“Your father was not present by your mother’s and by your side when you came to this world. His absence was powerful. It gave you the unconscious message that you were not good enough for him to be here. This has shaped your intimate relationships. Ever since, you’ve chosen men who are absent when you need them, and you’ve over compensated to be accepted and loved by the men of your life”. I freeze while Caroline talks. Her conclusion resonates even deeper in me, “that’s what breast cancer is about. It’s about a woman’s belief that, in order to be loved, she needs to give—a lot. It’s about giving so much, and feeling it’s never enough, that she grows a third breast—a tumor.”

The appointment lasts a long, intense hour where so much is said that I’ll end up with a bronchitis the next day. I’ve since realized that I prefer working with healers that leave certain things unsaid. That day, though, Caroline tells all.

She sheds the light on positive information, too. “It was difficult for your father to decide to be away when you were born. He had to work far away from home to take care of his family’s needs. That’s love too. You can see that now.”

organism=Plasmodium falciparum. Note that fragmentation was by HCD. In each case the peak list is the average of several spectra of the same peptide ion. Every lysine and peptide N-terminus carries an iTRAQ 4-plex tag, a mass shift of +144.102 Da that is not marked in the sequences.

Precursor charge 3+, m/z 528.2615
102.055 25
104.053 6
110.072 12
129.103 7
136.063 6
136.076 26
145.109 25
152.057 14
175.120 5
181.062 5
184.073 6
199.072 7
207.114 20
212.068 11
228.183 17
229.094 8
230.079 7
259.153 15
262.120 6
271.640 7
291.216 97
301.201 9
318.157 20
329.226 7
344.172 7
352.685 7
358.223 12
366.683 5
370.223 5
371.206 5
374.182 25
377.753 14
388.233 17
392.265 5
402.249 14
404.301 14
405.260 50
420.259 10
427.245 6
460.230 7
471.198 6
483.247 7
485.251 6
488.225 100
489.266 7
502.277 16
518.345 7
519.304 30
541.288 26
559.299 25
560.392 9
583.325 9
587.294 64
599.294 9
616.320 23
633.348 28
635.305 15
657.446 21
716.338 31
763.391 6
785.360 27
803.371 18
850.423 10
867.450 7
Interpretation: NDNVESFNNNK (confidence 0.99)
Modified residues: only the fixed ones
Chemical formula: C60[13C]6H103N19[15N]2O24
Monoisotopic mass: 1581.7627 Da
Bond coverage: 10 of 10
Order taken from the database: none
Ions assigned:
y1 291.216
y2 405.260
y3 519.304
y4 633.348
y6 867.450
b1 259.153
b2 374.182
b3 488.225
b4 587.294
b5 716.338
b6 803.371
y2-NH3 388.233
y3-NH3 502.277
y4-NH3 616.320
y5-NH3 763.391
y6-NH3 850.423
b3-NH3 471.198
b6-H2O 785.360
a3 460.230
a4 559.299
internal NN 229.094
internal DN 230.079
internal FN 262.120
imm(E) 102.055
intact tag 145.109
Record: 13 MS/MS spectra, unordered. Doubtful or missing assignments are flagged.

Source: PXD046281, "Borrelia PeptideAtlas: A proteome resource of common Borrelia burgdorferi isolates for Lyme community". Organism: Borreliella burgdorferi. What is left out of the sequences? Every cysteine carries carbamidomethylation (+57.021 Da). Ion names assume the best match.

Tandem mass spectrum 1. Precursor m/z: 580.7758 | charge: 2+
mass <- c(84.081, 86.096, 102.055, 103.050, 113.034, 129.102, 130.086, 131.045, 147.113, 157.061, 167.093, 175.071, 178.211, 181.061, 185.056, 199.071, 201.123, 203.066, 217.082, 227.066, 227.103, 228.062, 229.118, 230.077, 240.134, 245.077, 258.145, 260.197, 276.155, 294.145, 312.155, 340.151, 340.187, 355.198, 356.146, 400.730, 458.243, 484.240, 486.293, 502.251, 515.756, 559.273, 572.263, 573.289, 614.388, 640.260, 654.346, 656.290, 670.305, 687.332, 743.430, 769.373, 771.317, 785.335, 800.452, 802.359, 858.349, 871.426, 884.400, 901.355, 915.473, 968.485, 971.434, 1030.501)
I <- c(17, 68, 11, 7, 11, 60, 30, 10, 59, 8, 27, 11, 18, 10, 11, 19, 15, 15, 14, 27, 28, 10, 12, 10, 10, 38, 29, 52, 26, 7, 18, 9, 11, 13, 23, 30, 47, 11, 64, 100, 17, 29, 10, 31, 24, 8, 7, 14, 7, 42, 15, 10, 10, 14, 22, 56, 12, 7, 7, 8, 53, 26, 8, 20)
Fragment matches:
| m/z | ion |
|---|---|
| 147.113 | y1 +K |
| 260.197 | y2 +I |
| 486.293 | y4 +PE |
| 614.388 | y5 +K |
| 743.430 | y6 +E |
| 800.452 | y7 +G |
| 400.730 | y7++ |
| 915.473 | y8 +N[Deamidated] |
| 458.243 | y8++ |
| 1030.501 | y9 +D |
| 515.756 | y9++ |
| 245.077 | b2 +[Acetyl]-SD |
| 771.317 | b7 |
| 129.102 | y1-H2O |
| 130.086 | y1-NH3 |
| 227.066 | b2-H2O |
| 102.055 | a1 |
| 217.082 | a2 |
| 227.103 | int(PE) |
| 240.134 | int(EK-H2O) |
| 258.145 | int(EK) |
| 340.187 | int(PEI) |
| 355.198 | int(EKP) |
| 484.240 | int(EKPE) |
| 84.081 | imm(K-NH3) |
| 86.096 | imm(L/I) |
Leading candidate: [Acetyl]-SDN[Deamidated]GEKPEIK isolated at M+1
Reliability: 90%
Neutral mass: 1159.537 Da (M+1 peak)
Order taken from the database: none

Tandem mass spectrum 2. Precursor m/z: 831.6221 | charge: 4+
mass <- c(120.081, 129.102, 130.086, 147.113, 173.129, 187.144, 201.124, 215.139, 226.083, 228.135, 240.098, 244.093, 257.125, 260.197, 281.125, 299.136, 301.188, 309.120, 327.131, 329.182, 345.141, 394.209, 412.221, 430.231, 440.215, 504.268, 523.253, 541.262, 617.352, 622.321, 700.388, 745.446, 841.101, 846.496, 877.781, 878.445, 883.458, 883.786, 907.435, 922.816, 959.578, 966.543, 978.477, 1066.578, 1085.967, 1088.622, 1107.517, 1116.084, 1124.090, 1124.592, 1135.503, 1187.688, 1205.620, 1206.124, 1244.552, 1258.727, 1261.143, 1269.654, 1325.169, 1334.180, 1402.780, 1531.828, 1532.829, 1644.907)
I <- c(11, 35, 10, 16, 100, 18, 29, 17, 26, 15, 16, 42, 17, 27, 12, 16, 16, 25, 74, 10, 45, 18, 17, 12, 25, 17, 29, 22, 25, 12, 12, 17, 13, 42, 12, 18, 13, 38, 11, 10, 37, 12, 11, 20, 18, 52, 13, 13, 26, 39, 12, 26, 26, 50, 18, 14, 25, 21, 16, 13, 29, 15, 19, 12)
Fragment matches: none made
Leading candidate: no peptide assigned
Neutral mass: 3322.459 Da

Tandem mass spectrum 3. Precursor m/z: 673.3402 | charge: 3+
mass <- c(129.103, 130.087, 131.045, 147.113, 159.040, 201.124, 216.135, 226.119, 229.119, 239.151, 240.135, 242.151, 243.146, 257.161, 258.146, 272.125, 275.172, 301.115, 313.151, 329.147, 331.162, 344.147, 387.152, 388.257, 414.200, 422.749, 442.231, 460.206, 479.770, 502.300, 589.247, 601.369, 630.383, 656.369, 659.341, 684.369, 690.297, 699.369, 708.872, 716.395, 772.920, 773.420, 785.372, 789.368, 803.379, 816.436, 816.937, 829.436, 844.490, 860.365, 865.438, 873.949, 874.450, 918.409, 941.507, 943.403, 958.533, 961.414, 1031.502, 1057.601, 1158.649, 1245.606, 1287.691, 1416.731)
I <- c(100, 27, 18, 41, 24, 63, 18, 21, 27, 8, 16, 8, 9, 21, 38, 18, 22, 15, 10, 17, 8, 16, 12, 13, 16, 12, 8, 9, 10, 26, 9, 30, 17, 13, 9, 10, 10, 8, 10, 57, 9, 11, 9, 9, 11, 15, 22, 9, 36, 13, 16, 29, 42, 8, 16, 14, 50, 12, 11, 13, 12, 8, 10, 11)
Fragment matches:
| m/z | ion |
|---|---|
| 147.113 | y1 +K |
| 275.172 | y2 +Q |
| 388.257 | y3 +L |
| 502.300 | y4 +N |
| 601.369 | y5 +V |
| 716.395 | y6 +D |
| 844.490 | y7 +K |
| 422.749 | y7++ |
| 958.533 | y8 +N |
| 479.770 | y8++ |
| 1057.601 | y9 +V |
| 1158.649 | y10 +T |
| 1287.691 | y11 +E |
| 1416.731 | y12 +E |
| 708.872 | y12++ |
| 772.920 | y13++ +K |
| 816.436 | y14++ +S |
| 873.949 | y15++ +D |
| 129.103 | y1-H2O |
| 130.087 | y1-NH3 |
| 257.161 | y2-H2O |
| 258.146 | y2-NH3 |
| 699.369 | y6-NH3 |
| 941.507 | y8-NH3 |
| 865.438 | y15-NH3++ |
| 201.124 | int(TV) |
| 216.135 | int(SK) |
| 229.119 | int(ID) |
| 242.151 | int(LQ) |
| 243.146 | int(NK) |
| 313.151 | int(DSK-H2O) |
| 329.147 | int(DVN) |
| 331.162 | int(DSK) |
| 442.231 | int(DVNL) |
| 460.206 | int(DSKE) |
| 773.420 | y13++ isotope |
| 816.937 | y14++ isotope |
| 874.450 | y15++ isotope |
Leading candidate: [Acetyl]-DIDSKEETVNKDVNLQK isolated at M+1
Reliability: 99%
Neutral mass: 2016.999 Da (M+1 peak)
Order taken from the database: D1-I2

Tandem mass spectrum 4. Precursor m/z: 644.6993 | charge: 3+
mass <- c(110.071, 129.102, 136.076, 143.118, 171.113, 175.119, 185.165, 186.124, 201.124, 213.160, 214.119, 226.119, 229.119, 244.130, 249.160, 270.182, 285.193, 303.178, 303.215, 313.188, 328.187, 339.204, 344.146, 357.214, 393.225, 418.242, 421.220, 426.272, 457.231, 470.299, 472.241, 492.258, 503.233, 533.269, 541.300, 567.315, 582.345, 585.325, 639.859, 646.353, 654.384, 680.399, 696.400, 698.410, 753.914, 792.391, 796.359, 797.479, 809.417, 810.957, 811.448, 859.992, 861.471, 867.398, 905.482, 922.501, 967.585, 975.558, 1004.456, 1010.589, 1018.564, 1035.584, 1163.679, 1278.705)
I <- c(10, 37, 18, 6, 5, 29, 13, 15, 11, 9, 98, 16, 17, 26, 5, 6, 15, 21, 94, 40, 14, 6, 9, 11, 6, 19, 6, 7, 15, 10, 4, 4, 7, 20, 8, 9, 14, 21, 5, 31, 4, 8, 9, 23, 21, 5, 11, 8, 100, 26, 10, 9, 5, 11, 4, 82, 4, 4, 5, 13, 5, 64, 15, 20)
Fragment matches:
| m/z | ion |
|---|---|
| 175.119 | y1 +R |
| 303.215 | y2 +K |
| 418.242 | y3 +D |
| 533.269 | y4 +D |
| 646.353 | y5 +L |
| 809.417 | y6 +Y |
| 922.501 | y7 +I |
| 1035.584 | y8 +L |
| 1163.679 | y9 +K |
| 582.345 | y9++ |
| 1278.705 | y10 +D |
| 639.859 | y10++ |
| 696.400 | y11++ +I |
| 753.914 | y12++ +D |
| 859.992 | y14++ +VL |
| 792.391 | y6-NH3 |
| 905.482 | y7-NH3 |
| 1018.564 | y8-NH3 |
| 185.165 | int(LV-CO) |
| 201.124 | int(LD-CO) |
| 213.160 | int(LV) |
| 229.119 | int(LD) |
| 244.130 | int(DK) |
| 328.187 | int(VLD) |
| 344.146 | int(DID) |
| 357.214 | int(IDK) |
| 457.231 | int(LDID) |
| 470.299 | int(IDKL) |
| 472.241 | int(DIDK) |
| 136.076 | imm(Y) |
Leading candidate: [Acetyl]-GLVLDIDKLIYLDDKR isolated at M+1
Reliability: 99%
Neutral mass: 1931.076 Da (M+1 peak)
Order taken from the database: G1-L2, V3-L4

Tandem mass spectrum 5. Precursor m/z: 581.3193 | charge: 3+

While listening to Caroline, I remember what my father had confessed to me as soon as he was diagnosed, six months before, “When you were born, I was up North (of France), working on building a school and supervising a team of four workers. I could have dropped everything to be with your mother. Then, I would not have been paid and neither would have the other workers. We all needed the money--badly. So, I decided to stay another two days until we were going to be done, and then run to see you.”

March 2015, two weeks later, at my friend Carole's costumed birthday party, all dressed up in the 70's!

I hear Caroline saying these words over and over again, “Play the princess! Be a princess! Be loved for who you are, not for what you do!”

You, too, may want to say those words, to yourself or to a woman you think needs to hear them.

Happy Pinktober.